Book Summary: "The Design of Everyday Things" by Dan Norman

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Two of the most important characteristics of good design are discoverability and understanding. Discoverability: Is it possible to even figure out what actions are possible and where and how to perform them? Understanding: What does it all mean? How is the product supposed to be used? What do all the different controls and settings mean?

Industrial design: The professional service of creating and developing concepts and specifications that optimize the function, value, and appearance of products and systems for the mutual benefit of both user and manufacturer.

Interaction design: The focus is upon how people interact with technology. The goal is to enhance people’s understanding of what can be done, what is happening, and what has just occurred. Interaction design draws upon principles of psychology, design, art, and emotion to ensure a positive, enjoyable experience.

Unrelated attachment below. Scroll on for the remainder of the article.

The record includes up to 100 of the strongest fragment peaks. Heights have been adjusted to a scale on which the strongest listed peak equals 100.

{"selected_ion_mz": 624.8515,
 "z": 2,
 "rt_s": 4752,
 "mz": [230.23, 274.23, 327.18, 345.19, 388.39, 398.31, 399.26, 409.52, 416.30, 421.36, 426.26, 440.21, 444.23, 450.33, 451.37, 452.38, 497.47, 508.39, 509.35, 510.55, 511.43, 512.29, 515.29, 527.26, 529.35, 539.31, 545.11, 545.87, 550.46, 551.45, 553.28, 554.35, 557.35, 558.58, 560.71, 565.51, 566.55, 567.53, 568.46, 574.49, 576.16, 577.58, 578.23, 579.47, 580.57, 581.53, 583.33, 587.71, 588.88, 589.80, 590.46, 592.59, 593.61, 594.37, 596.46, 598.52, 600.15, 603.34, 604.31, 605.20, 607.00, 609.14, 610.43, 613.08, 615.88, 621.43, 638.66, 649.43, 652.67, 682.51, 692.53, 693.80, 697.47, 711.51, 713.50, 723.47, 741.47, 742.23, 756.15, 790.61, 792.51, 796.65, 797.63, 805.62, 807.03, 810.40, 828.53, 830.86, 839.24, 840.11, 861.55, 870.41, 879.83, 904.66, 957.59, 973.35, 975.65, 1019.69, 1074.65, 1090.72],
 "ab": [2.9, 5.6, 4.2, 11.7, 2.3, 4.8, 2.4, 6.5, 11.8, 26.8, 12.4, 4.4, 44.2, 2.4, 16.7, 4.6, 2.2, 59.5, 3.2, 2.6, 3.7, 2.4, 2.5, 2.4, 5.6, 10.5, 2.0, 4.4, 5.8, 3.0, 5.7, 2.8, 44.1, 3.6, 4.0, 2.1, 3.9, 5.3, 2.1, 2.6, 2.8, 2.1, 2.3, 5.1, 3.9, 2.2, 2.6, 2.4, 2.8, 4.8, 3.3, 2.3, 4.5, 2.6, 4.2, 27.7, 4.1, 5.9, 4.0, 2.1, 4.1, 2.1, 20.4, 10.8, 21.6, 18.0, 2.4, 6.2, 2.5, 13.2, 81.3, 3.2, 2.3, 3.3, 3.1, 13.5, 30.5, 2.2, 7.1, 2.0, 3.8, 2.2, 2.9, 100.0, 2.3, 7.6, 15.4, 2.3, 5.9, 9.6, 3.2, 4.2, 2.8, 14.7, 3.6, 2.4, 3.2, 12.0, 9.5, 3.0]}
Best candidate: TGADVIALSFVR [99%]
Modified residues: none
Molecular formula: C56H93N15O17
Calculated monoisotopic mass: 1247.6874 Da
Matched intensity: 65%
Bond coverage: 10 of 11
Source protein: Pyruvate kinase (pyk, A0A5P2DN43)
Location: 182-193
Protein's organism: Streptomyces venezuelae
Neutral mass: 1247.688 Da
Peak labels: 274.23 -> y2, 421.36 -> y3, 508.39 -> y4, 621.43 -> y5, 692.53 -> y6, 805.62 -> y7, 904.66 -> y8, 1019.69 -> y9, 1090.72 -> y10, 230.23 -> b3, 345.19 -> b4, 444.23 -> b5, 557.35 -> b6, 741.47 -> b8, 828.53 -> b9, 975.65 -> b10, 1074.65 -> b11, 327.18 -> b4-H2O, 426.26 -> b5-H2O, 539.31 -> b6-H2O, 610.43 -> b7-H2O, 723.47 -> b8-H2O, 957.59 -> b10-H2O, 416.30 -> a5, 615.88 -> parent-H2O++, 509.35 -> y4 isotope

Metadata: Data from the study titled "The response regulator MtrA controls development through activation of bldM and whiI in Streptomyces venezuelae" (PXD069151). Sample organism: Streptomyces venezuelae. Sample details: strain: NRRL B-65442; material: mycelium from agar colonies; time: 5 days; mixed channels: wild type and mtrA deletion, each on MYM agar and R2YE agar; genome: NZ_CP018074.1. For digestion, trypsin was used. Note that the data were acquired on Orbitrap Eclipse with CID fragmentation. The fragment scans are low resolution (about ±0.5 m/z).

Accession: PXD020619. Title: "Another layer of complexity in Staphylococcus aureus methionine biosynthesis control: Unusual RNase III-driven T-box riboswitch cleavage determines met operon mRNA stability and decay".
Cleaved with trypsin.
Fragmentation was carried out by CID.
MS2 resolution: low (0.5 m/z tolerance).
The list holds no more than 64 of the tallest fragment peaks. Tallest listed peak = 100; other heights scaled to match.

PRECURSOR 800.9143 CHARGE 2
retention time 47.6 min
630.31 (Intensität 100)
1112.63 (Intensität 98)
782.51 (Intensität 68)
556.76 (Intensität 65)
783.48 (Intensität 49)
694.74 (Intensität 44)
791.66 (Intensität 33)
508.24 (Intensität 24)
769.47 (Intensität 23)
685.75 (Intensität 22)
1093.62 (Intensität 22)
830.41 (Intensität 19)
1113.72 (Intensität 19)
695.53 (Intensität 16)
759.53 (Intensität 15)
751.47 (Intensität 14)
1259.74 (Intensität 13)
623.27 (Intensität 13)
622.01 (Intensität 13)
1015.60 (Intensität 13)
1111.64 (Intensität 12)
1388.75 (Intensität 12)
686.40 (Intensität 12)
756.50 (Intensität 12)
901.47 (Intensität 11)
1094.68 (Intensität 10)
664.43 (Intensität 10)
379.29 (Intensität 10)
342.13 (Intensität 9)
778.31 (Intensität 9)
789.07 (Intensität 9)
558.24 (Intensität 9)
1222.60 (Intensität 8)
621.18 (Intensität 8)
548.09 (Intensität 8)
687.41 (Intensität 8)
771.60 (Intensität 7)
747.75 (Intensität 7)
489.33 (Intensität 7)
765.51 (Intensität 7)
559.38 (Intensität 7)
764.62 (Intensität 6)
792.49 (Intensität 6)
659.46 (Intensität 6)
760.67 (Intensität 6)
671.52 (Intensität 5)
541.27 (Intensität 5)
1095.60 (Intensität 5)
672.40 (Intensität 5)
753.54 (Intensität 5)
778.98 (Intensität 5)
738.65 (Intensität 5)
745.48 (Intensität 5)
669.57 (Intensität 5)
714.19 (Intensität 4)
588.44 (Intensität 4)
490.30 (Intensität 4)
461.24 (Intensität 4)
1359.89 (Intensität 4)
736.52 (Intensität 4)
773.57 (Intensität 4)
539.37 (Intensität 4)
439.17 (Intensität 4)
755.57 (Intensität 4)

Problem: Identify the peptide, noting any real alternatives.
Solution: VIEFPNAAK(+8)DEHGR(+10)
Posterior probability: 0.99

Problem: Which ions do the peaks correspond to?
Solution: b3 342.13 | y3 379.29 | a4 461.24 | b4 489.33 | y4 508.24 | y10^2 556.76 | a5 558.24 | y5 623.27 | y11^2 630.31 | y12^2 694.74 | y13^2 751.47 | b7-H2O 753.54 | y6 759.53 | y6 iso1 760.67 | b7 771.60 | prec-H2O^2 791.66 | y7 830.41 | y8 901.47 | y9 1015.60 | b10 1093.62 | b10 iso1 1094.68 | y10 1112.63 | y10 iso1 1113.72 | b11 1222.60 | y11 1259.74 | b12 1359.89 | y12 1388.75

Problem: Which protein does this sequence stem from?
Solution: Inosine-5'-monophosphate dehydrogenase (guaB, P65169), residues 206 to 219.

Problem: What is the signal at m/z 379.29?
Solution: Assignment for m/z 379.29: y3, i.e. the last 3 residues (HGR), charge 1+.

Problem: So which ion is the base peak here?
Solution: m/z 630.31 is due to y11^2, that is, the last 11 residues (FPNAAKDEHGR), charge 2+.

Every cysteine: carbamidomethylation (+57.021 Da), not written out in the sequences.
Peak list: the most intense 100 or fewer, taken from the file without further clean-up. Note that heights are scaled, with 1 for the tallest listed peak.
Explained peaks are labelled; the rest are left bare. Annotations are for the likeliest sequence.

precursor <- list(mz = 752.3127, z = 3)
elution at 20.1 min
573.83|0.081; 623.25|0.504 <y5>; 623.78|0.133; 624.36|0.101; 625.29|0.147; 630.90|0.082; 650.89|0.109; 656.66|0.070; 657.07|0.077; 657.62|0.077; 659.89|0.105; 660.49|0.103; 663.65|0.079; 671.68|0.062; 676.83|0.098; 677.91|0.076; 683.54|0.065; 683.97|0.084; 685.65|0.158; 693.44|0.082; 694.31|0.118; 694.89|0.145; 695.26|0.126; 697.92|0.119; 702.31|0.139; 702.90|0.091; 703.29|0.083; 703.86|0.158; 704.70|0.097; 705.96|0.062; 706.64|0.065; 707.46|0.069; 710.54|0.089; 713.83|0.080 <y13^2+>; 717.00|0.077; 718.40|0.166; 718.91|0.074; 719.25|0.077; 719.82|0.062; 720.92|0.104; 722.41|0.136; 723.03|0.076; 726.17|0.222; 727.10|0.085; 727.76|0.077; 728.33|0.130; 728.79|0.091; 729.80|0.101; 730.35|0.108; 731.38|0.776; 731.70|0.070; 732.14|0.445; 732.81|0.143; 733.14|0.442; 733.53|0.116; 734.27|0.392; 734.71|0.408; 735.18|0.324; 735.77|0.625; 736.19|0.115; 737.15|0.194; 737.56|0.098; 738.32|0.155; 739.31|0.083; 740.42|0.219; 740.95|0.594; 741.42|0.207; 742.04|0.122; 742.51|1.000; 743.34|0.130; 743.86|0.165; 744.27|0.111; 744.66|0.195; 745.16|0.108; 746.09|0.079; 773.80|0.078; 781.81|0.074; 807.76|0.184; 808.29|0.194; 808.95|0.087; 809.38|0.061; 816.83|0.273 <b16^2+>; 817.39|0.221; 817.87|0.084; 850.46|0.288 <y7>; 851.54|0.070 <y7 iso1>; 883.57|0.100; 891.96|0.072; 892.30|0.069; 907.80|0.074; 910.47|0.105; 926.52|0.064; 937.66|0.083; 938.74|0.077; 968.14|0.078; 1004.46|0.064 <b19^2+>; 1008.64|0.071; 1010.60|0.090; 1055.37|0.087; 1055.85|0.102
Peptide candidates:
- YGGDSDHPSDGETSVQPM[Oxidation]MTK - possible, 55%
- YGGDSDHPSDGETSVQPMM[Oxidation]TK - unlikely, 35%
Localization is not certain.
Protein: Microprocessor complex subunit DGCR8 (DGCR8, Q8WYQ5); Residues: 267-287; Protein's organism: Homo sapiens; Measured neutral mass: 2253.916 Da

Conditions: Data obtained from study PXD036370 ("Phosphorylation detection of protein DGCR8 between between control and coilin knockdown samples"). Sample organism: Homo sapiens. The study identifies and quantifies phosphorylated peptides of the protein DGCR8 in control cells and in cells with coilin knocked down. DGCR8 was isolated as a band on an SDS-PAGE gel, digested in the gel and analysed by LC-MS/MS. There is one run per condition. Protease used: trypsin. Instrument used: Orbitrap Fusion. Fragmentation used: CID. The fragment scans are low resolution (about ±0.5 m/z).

Experience design: The practice of designing products, processes, services, events, and environments with a focus placed on the quality and enjoyment of the total experience.

We have to accept human behavior the way it is, not the way we would wish it to be.

The solution is human-centered design (HCD), an approach that puts human needs, capabilities, and behavior first, then de- signs to accommodate those needs, capabilities, and ways of behaving. Good design starts with an understanding of psychology and technology. Good design requires good communication, especially from machine to person, indicating what actions are possible, what is happening, and what is about to happen.

Experience is critical, for it determines how fondly people re- member their interactions. Was the overall experience positive, or was it frustrating and confusing?

When we interact with a product, we need to figure out how to work it. This means discovering what it does, how it works, and what operations are possible: discoverability.

The term affordance refers to the relationship between a physical object and a person. An affordance is a relationship between the properties of an object and the capabilities of the agent that determine just how the object could possibly be used.

If an affordance or anti-affordance cannot be perceived, some means of signaling its presence is required: I call this property a signifier.

Perceived affordances help people figure out what actions are possible without the need for labels or instructions. I call the signaling component of affordances signifiers.

Affordances determine what actions are possible. Signifiers communicate where the action should take place. We need both.